The gnostic consciousness is founded on a totally different standpoint and basis than the mental consciousness within which human beings currently operate. We may call this the “divine standpoint” compared to the “human standpoint”. This consciousness is not simply an expansion, extension or intensification of mental powers of action; rather, it represents a “reversal” of view that changes the nature of the consciousness totally and in all its essential action.
The mental consciousness tries to capture a complete understanding through a process of accretion. Individual facts and viewpoints are welded together to create a picture of whatever is being viewed. Even in this process, however, the focus remains limited and cannot even remotely comprehend the whole.
The gnostic consciousness, as described by Sri Aurobindo, however, starts from the complete view and properly places and weighs details for their place within the whole.
“The gnosis starts from the totality which it immediately possesses; it sees parts, groups and details only in relation to the totality and in one vision with it: the mental reason cannot really see the totality at all and does not know fully any whole except by starting from an analysis and synthesis of its parts, masses and details; otherwise its whole-view is always a vague apprehension or an imperfect comprehension or a confused summary of indistinct features.”
The gnostic consciousness embraces and holds the three times, past, present and future in one complete view: “For while the reason proceeds from moment to moment of time and loses and acquires and again loses and again acquires, the gnosis dominates time in a one view and perpetual power and links past, present and future in their indivisible connections, in a single continuous map of knowledge, side by side.”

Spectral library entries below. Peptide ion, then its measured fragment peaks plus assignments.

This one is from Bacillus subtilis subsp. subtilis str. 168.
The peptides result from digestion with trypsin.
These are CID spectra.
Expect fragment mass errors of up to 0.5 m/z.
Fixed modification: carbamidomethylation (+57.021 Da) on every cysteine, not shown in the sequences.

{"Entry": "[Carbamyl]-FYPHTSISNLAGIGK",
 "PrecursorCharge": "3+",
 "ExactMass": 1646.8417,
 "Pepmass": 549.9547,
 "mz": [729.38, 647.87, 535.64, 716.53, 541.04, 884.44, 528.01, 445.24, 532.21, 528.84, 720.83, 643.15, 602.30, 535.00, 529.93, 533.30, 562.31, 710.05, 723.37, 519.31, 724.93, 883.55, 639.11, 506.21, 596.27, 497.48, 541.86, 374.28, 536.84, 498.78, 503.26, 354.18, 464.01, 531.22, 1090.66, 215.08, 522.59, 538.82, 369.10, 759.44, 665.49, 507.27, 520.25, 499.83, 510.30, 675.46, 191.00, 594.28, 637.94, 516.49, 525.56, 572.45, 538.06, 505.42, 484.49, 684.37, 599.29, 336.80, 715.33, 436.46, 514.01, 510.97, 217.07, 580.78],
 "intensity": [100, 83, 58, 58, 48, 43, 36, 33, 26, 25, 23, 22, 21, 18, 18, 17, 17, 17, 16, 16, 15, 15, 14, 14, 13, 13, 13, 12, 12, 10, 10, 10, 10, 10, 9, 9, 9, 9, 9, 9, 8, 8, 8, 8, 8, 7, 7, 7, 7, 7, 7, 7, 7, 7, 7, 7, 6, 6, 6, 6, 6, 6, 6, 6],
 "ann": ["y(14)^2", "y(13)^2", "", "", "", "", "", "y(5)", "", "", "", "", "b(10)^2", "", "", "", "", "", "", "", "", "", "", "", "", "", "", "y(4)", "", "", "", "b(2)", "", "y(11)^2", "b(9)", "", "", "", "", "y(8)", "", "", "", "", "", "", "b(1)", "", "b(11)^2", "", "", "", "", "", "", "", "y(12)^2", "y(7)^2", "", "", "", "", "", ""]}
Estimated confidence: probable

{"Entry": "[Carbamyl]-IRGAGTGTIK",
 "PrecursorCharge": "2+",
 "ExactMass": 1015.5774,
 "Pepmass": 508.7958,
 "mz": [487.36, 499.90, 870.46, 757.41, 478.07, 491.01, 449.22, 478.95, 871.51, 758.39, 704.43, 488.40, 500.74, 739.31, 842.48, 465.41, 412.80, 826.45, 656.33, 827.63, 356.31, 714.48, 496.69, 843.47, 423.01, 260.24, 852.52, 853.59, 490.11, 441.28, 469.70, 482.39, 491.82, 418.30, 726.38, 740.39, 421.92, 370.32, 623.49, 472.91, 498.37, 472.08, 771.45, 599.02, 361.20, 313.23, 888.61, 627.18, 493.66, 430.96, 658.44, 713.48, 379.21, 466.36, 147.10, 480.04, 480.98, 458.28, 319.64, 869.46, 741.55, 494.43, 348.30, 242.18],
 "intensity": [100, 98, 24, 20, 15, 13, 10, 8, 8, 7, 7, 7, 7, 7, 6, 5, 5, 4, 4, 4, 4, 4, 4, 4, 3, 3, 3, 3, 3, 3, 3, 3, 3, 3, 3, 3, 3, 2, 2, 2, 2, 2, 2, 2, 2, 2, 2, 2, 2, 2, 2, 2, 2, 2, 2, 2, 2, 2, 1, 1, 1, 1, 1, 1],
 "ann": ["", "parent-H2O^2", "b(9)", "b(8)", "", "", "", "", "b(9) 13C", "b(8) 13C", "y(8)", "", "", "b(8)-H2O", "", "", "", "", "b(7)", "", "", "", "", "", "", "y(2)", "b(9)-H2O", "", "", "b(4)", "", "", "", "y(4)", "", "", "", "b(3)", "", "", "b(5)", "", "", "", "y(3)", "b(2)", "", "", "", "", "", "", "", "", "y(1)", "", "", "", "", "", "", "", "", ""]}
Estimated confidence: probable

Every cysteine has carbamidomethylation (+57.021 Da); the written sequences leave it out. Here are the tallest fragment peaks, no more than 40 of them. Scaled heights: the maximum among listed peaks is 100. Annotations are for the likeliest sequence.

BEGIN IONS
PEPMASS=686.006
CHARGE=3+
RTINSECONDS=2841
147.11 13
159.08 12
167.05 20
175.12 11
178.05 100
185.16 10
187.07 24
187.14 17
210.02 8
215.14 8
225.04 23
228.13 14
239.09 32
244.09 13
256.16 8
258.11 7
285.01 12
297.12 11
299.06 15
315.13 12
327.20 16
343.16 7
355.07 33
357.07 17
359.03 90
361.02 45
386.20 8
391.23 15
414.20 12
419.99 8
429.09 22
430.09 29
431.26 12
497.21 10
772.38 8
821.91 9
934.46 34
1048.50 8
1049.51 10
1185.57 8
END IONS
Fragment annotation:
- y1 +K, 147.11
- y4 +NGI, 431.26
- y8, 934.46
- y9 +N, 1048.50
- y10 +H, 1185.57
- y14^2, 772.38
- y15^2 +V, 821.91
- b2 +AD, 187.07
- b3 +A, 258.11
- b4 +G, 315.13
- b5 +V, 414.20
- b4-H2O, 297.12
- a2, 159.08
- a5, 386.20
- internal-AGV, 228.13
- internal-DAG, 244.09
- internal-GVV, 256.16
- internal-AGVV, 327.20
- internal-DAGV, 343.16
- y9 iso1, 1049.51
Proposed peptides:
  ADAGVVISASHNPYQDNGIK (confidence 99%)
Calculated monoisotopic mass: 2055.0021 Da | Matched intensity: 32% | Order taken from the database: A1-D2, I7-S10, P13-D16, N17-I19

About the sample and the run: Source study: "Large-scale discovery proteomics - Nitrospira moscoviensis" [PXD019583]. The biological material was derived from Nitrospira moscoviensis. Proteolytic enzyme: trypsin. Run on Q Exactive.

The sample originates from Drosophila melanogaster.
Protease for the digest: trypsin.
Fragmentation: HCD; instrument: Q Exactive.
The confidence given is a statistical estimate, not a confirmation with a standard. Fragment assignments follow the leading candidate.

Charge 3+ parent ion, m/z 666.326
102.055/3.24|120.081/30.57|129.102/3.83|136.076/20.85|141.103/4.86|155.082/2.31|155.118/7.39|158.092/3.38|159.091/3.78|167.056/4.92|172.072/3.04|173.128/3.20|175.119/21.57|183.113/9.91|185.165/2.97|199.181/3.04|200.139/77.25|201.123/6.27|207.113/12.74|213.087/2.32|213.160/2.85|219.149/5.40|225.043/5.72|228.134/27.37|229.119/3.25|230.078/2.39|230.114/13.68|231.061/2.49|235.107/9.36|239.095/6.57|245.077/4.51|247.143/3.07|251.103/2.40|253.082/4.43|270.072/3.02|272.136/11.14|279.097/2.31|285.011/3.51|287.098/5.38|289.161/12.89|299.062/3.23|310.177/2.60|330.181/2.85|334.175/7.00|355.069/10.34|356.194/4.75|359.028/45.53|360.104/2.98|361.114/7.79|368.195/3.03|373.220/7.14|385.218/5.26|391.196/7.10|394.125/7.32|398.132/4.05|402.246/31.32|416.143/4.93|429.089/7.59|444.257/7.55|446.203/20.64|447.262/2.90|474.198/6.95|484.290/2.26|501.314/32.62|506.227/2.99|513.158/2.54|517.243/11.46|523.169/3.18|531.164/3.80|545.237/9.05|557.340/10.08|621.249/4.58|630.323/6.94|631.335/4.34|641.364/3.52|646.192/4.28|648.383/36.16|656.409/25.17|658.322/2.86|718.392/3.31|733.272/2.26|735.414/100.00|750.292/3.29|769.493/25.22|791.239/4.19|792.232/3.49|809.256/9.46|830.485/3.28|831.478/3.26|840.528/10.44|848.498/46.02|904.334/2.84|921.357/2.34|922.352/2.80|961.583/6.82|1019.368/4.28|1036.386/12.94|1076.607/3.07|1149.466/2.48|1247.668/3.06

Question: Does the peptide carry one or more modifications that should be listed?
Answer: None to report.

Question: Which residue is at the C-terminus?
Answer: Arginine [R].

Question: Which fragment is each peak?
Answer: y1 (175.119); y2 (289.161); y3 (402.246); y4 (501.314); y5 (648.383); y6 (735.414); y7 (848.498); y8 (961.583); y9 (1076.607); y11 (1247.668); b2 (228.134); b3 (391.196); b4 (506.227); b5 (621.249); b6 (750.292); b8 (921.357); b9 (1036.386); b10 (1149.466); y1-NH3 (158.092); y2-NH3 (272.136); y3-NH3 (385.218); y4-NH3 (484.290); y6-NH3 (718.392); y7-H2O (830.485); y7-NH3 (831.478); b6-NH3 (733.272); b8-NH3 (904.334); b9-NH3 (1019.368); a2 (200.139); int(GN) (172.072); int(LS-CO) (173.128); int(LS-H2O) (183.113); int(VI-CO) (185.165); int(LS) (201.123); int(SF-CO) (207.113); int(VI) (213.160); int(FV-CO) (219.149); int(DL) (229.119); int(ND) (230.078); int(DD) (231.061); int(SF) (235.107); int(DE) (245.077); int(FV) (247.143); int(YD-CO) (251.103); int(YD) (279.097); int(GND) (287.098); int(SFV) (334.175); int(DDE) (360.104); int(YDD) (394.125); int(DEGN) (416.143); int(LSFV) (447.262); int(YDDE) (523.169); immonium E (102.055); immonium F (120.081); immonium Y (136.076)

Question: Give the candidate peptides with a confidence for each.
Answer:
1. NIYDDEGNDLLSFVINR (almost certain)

Similarly, the mental reason is captured by the individual names and forms and fails to grasp the essential oneness: “The reason dwells in the diversity and is its prisoner: it deals with thins separately and treats each as a separate existence, as it deals with sections of Time and divisions of Space; it sees unity only in a sum or by elimination of diversity or as a general conception and a vacant figure. But the gnosis dwells in the unity and knows by it all the nature of the diversities; it starts from the unity and sees diversities only of a unity, not diversities constituting the one, but a unity constituting its own multitudes. The gnostic knowledge, the gnostic sense does not recognise any real division; it does not treat things separately as if they were independent of their true and original oneness.”
Sri Aurobindo elsewhere describes “the logic of the infinite”. The reason is based in the finite and cannot comprehend or encompass the infinite. “But the gnosis is, sees and lives in the infinite; it starts always from the infinite and knows finite things only in their relation to the infinite and in the sense of the infinite.”
Sri Aurobindo, The Synthesis of Yoga, Part Two: The Yoga of Integral Knowledge, Chapter 22, Vijnana or Gnosis, pp. 464-465